"The web can be made to work with any type of information ... what you create is limited only by your imagination."— Sir Tim Berners-Lee
In April 2014, the European Parliament adopted a new law restricting the ability of internet service providers to prioritise content from different content providers. At the same time, the Federal Communications Commission, America's regulatory body for the internet and other forms of telecommunications, began to review its own 2010 net neutrality guidelines. All of a sudden, net neutrality was in the headlines -- but what exactly is it, and what do we lose if it's threatened?
Defining net neutrality
The term "net neutrality" was coined in 2003 by Columbia Law School professor Tim Wu in 2003. Wu argued in favour of preventing internet service providers (ISPs) from discriminating between data traffic from different providers. Although Wu was the first to use the term, the idea of network neutrality, the idea has been around much longer -- earlier versions of the concept were even applied to telegraph networks in the 19th century.
At its heart, net neutrality is simple: in a truly neutral network, data packets on the internet are transmitted on a "first come, first served" basis -- no packet is given preferential treatment. A network that isn't neutral might give preferential treatment to data from a certain site.
Advocates of network neutrality claim that a non-neutral internet would allow service providers to restrict access to certain types of content. For instance, an ISP might make it easy for users of its service to access its own website, while simultaneously restricting traffic from its competitors. In this model, the ISP, rather than the users, would have control over what individuals could see on the internet.
In addition to restricting the ability of users to choose their own destinations on the internet, a network that discriminated could allow ISPs to interfere with competition. Additionally, because established companies already on the net would have a significant advantage in terms of preferential treatment by ISPs, new startup companies would find it much harder to establish themselves. As a result, the internet's legacy of innovation would be threatened.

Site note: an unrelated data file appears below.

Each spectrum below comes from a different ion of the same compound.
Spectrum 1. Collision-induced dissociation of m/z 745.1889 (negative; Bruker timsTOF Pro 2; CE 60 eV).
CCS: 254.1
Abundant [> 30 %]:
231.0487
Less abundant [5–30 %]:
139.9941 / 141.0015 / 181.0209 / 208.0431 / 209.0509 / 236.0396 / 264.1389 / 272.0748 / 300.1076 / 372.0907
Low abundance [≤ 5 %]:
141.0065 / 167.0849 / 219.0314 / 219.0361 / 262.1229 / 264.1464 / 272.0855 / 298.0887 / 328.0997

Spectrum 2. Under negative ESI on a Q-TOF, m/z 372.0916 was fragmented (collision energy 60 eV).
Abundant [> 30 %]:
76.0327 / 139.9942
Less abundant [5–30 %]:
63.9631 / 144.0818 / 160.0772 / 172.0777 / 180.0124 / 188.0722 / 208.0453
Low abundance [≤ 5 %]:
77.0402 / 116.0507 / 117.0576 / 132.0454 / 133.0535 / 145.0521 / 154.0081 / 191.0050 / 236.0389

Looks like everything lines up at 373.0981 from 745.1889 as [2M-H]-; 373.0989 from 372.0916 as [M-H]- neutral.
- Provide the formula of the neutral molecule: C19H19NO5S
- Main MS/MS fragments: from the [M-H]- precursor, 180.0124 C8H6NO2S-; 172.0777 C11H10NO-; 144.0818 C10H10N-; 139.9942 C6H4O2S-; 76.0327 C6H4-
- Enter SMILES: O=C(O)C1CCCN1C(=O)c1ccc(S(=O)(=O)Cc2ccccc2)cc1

On the surface, net neutrality seems like an obviously good thing. And indeed, some ISPs have publicly pledged to uphold neutrality. However, what service providers mean by "net neutrality" isn't always the same thing as what its advocates mean.
ISPs put forward two main arguments to suggest that the goal of a completely neutral internet is unworkable. First, they argue, ISPs need to be able to prioritise some packets, if only to maintain quality of service (QoS). Because they are prioritising only to maintain QoS and not to prioritise one type of data over another, some opponents of net neutrality legislation argue that this is not really a violation of net neutrality.
The second argument relies on the changing nature of the internet over the last 25 years. The modern internet is used for more than just sending emails and text files: streaming video services such as Netflix, cloud storage services such as Dropbox and video call services such as Skype put tremendous demands on ISPs. Advocates for the service providers argue that ISPs should be able to charge these firms extra fees to create a "fastlane" for their data on the network, making them easy to use. Neutrality advocates counter that the costs of these fees will simply be passed on to the consumer, effectively allowing the ISPs to charge extra for a service they are already providing.
A world without net neutrality
Advocates of net neutrality are concerned that ISPs freed from neutrality rules will create an internet that lacks the freedom and incentives for innovation that have characterised it so far. Many argue that net neutrality legislation is needed to protect this. But not everyone agrees.
Critics of net neutrality legislation often point out that we already live in a world without complete net neutrality. For instance, ISPs already sometimes filter access to file sharing sites, preventing users from violating copyrighted material. Opponents of net neutrality legislation argue that enforced neutrality could make it harder to prevent copyright violation and to crack down on other forms of illicit data such as child pornography.
While this could be true, there is at least one known case of an American ISP intentionally restricting service to certain types of activity, suggesting that . Given that ISPs often don't face direct competition, allowing them greater control over the experience of users could pose a serious threat to competition and innovation. Details of the legislation may need some attention, but a complete abandonment of net neutrality laws could have serious and far-reaching consequences for the future of the internet. It looks more likely to happen in the US than in Europe -- net neutrality in America is already much weaker -- but the huge impact of the American market means that any change to internet use in the US will have effects felt all over the world.